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Parts of the tune also appear in the recordings of Dennis Mc Gee. Hear the shouts of his band members telling him to "make it hot, Leo!
Fusilier moved to Lake Arthur so that he could play with Varise Conner, and they played dances during some of the leanest days of the Depression. " Louisiana Blues and La Bonne Valse epitomize Soileau's soulful, mournful sound.
They were the first Cajun band to play the bandstand standing up, first to use amplification in their dances.
They ran their Model T Ford battery during the dance with cable into the hall to electrify the fais do-do!
Ever since the 1970s I was aware of recorded Cajun and Creole music from the 1920s and 30s through an outstanding series of lps (long-playing records) on the market by the Arhoolie Records label.
I will always be grateful to producer Chris Strachwitz for making that music available! Some of these remarkable lps are still available from the Arhoolie Web site, with these titles: Louisiana Cajun Music Volume 1, First Recordings (OT108); Louisiana Cajun Music Volume 2, The Early 30s (OT109); Louisiana Cajun Music Volume 3, The String Bands of the 1930s (OT110); Louisiana Cajun Music Volume 4, The 30s to the 50s (OT111); Louisiana Cajun Music Volume 5, 1928-1938 (OT114); Amade Ardoin, His Original Recordings 1928-1934 Volume 6 (OT124); Leo Soileau, Louisiana Cajun Music Volume 7 (OT125).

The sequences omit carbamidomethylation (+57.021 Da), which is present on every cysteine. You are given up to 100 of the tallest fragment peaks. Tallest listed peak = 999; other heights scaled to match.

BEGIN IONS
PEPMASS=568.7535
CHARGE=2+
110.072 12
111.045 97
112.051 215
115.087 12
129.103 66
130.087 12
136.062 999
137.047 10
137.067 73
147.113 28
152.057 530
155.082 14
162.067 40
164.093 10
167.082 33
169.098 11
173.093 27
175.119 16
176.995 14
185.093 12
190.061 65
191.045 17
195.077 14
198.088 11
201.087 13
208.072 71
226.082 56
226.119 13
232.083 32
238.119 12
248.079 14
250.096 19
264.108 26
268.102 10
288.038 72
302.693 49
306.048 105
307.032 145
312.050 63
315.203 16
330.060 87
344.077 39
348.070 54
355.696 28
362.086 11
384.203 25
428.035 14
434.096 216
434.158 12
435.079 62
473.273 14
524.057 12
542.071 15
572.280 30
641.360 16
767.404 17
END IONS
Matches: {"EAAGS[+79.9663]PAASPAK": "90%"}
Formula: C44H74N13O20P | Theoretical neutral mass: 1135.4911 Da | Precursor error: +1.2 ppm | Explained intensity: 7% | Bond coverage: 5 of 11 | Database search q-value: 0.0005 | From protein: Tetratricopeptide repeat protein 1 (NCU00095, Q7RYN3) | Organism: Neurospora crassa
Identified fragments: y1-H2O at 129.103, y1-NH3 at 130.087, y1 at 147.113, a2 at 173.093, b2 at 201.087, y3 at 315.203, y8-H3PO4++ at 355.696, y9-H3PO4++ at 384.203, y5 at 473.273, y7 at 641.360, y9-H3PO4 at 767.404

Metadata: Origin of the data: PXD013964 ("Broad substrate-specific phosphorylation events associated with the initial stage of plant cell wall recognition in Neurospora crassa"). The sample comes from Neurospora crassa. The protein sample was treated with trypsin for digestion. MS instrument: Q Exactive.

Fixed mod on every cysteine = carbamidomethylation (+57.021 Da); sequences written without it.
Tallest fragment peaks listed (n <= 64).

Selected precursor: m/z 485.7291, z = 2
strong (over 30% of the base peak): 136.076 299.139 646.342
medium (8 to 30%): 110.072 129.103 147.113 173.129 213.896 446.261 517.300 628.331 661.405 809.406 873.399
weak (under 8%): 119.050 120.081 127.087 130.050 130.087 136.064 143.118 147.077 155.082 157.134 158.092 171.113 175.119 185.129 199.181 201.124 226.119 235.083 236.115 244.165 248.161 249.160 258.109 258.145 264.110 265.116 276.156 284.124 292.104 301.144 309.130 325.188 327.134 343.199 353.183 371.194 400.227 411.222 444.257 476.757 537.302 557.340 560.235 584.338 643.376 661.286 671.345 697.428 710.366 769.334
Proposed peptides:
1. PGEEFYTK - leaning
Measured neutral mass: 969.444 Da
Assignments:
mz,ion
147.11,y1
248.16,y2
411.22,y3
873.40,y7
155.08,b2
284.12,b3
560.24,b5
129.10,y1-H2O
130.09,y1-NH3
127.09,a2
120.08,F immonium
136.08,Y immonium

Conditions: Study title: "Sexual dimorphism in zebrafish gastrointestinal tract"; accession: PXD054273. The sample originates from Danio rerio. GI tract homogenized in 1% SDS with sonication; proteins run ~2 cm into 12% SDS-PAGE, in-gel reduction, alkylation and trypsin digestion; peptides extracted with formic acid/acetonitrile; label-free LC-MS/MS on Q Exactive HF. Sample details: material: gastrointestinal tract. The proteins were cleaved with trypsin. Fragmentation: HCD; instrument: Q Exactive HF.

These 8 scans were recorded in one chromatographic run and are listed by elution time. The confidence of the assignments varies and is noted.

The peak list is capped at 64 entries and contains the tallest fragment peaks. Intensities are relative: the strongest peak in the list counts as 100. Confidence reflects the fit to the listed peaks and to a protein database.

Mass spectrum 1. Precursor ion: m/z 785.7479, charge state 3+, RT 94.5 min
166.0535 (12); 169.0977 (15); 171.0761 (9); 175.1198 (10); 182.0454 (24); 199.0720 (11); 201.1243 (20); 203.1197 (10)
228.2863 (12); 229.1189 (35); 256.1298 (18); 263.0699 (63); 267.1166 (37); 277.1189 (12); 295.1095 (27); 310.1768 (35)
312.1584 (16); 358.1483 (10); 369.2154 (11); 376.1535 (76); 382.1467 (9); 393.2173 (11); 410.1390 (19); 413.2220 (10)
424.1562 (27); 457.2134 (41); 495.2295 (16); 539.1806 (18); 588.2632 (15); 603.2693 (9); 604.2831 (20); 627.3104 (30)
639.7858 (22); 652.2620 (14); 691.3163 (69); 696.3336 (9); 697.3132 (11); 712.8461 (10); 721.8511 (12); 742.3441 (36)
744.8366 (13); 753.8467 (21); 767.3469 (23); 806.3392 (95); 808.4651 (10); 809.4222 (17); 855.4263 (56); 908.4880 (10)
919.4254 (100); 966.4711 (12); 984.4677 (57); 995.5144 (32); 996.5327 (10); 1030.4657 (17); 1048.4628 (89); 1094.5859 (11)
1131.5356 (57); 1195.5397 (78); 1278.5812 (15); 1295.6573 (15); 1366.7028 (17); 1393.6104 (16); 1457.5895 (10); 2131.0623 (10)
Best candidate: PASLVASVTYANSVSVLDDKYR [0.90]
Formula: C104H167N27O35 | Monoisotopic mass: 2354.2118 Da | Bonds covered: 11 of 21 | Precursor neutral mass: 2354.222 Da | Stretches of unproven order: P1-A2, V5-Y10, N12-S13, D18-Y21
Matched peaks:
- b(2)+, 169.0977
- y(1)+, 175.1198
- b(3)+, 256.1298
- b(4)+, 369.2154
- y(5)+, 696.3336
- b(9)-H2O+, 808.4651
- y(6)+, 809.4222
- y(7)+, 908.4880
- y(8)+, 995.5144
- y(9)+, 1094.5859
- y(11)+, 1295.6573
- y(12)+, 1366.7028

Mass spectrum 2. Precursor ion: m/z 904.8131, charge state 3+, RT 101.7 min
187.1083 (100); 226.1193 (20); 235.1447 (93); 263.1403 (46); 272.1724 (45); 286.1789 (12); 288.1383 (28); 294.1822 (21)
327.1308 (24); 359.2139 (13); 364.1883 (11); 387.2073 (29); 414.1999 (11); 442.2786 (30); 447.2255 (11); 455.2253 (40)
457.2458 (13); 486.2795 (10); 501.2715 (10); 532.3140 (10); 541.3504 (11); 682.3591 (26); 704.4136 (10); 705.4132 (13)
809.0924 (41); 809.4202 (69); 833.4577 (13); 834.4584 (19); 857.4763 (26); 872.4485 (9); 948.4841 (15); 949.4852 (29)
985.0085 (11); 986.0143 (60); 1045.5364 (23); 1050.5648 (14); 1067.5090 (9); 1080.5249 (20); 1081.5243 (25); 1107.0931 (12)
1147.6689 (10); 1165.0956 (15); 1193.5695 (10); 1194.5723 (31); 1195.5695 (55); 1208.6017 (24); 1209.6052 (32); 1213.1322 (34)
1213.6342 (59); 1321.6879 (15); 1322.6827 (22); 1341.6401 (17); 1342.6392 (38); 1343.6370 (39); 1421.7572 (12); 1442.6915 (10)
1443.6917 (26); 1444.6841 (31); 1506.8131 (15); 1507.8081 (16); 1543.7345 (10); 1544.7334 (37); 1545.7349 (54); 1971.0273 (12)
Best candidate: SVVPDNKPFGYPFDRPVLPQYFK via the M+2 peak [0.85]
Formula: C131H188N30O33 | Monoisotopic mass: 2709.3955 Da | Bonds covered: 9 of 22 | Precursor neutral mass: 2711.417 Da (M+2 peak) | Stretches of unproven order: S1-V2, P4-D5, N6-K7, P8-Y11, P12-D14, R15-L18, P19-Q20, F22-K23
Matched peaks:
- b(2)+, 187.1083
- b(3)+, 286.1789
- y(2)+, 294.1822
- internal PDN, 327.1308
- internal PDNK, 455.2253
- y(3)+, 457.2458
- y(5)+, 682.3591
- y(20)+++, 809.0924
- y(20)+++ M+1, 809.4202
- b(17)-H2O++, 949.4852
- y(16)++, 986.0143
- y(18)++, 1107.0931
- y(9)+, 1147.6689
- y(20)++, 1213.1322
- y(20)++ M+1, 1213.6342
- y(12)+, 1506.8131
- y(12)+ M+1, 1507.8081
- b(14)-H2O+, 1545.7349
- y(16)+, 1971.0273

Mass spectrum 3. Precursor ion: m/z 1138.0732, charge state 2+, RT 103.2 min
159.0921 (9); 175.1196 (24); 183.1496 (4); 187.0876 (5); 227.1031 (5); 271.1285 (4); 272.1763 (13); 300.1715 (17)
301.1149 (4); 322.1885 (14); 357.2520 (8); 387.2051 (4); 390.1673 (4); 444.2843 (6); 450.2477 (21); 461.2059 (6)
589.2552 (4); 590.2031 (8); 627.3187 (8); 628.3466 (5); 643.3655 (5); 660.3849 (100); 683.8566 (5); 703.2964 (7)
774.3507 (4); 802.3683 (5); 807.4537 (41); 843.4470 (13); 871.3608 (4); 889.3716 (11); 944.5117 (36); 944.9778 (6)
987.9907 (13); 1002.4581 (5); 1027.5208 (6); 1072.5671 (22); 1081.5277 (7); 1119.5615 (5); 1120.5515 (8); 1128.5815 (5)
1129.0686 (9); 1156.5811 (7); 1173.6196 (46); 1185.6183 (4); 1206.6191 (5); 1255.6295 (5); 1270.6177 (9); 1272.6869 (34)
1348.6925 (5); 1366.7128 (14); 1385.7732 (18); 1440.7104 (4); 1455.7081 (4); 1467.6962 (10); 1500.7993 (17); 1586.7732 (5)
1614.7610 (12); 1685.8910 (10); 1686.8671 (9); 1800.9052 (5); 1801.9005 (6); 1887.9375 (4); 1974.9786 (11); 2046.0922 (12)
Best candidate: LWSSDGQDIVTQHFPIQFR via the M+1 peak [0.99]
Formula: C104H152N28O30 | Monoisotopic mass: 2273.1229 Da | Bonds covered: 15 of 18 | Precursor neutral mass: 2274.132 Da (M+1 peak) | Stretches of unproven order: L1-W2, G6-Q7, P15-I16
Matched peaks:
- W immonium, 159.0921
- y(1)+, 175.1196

Danced to his exciting band at Coz's Blue Goose hall in Eunice around that time, early 80s. The 1920s and 30s were a period of unequalled recording of the musical heritage of our country!
The phonograph was finding its way into many homes, and people wanted to hear local music.
The Point Claire Blues turns out to be an early version of a song I had previously associated with Nathan Abshire, The Lemonade Song.Then Bing Crosby's Little Dutch Mill and the sentimental Beautiful Mary show how pop tunes wove their way into the music.Soileau retired from music in the 1940s with the demise of the string band sound.It was in that kind of setting that the recordings above were made, and they constitute a windfall.A fortunate, unique record of cultural history, with songs of joy and pride and common woes. Segura Brothers tearing it up on accordion and vocal, from a December 16, 1928 session in New Orleans!
By the mid- to late 1930s a new wave made its way into Cajun music with a string band sound influenced by country and Western Swing music coming in from the influx of Texans, etc. Early adopters represented here include Dudley and James Fawvor, J. You can hear a great version of this tune on the Varise Conner cd mentioned up above. Fuselier contributed some of the standards of the Cajun music repertoire. Also, Miller' s Merrymakers were led by a guitarist named Beethoven Miller and another guitarist named Preston Manuel.